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Publication numberUS7474799 B2
Publication typeGrant
Application numberUS 10/461,320
Publication dateJan 6, 2009
Filing dateJun 12, 2003
Priority dateJun 12, 2002
Fee statusPaid
Also published asCN1659592A, CN100365658C, DE60329593D1, EP1512123A2, EP1512123B1, US20040076336, WO2003107274A2, WO2003107274A3
Publication number10461320, 461320, US 7474799 B2, US 7474799B2, US-B2-7474799, US7474799 B2, US7474799B2
InventorsZorawar S. Bassi, Louie Lee, Gopal Ramachandran
Original AssigneeSilicon Optix Inc.
Export CitationBiBTeX, EndNote, RefMan
External Links: USPTO, USPTO Assignment, Espacenet
System and method for electronic correction of optical anomalies
US 7474799 B2
Abstract
An electronic correction system and method for correcting optical anomalies, namely distortions, color non-convergence (excluding axial chromatic aberration) and luminance (or chrominance) non-uniformity. Each effect is modeled as a transformation in either spatial (positional) space or color space. Representing the effects as transformations of digital pixel data, allows the different anomalies to be resolved within a common framework, namely that of image ‘warping’. The anomaly, having been expressed as a pixel transformation, is then eliminated by electronically applying the inverse transformation. This process is equivalent to digitally manipulating or warping the image in position and/or color space and accordingly this can be achieved using commercially known warping circuits. In addition, the transformation can also contain a component to additionally perform any application specific image warping (e.g. scaling and geometric transformations). Finally, by storing a sequence of transformations, adaptive anomaly correction and dynamic effects can be achieved.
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Claims(34)
1. An electronic correction method for correcting a plurality of optical anomalies associated with image capture and image display of an optical image processed through optical capture and display components having physical and geometrical characteristics, by compensation of digital image pixel data associated with the optical image, said method comprising:
identifying and representing several optical anomalies associated with the physical and geometrical characteristics of the optical capture and display components as an optical anomaly grid dataset;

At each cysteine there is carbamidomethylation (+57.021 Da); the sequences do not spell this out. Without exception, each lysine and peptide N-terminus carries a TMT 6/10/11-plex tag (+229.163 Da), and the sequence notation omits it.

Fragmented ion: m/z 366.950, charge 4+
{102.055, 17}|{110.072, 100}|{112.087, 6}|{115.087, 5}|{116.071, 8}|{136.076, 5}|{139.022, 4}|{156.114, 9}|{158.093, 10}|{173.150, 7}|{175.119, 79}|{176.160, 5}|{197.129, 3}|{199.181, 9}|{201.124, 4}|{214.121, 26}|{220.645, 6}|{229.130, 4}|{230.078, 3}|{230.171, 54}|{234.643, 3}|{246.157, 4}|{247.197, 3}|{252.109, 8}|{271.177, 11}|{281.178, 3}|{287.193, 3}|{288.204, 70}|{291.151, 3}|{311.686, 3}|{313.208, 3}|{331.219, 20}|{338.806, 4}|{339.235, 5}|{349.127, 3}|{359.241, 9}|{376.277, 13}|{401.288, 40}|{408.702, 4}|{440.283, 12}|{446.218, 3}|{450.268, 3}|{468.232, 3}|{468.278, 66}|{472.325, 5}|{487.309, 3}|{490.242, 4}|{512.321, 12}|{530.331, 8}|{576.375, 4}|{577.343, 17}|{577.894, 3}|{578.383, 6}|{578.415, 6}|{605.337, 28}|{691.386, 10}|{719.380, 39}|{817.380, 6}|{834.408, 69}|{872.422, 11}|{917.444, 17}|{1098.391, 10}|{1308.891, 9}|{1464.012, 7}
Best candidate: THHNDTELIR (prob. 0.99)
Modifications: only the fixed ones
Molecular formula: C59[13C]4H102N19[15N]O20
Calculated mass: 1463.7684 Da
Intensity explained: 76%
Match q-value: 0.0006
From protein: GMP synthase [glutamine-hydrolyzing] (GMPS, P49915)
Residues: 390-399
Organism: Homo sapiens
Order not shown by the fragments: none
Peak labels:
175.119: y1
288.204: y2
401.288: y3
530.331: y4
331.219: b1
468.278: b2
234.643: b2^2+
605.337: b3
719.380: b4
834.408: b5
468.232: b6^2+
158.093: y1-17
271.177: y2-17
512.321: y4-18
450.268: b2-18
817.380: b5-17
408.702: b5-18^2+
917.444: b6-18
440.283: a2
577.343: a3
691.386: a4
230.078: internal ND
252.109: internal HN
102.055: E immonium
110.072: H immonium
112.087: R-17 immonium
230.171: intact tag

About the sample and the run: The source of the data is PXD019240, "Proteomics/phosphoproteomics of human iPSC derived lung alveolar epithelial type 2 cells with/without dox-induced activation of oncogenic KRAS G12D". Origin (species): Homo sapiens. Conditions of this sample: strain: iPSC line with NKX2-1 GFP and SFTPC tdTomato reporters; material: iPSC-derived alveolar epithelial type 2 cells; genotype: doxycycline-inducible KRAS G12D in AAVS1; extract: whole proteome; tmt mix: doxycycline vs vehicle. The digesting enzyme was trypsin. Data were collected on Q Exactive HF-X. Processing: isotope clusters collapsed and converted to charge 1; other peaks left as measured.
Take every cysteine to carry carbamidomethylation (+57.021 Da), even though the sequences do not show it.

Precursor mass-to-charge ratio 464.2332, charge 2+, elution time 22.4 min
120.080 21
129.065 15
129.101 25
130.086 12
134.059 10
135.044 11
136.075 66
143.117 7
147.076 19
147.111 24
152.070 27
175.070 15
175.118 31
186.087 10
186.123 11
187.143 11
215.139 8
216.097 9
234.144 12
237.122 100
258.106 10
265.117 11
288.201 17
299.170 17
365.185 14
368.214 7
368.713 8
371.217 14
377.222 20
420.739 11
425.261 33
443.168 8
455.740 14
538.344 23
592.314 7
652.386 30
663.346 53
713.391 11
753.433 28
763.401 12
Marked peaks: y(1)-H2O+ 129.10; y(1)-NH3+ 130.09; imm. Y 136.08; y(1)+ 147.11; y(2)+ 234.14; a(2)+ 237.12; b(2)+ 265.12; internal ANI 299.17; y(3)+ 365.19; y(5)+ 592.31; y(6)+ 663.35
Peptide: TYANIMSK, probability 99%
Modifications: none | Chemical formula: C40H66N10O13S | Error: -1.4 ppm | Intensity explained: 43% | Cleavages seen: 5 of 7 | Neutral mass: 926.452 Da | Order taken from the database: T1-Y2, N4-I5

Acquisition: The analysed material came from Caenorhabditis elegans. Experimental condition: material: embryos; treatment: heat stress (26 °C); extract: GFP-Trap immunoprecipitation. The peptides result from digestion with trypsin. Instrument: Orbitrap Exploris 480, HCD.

identifying and representing distortion free behavior of the optical capture and display components as an ideal grid dataset;
for the optical anomalies comparing the optical anomaly grid dataset with the ideal grid dataset and determining an anomaly correcting transformation dataset by performing an inverse spatial transform from the ideal grid dataset to the anomaly transform such that functional composition of the anomaly correction transformation with the optical anomaly grid dataset reduces to the ideal grid dataset;
representing the anomaly correcting transformation via surface based functionals;
applying the surface based functionals to the image pixel data to produce corrected image pixel data which when viewed is free of the optical anomaly.
2. The method of claim 1, wherein said optical anomalies are selected from the group consisting of: distortions, color non-convergence, luminance non-uniformity, and chrominance non-uniformity.
3. The method of claim 1, further comprising computing an application specific transformation which corrects for image scaling and geometric transformations selected from the group consisting of spherical, cylindrical, and keystone transformations.
4. The method of claim 1, wherein the anomaly correcting transformation is converted to a device specific functional representation.
5. The method of claim 1, further comprising storing a sequence of transformations to achieve dynamic anomaly correction.
6. The method of claim 1, wherein the anomaly correcting transformation is defined in at least one of position space and color space.
7. The method of claim 1, wherein the anomaly correcting transformation defines a set of correcting geometric transformations and a set of correcting color transformations.
8. The method of claim 7, wherein applying the surface based functionals to the image pixel data further comprises
(i) applying the set of correcting geometric transformations;
(ii) applying a set of filtering operations; and
(iii) applying the set of correcting color transformations.
9. The method of claim 1, wherein the image pixel data is associated with at least one of a capture device and a display device.
10. An electronic correction system for correcting a plurality of optical anomalies associated with the capture and display of an optical image processed through optical capture and display components having physical and geometrical characteristics, by compensation of the digital image pixel data associated with the optical image, said system comprising an image processor for:
identifying and representing several optical anomalies of the physical and geometrical characteristics of the optical capture and display optical components as an optical anomaly grid dataset;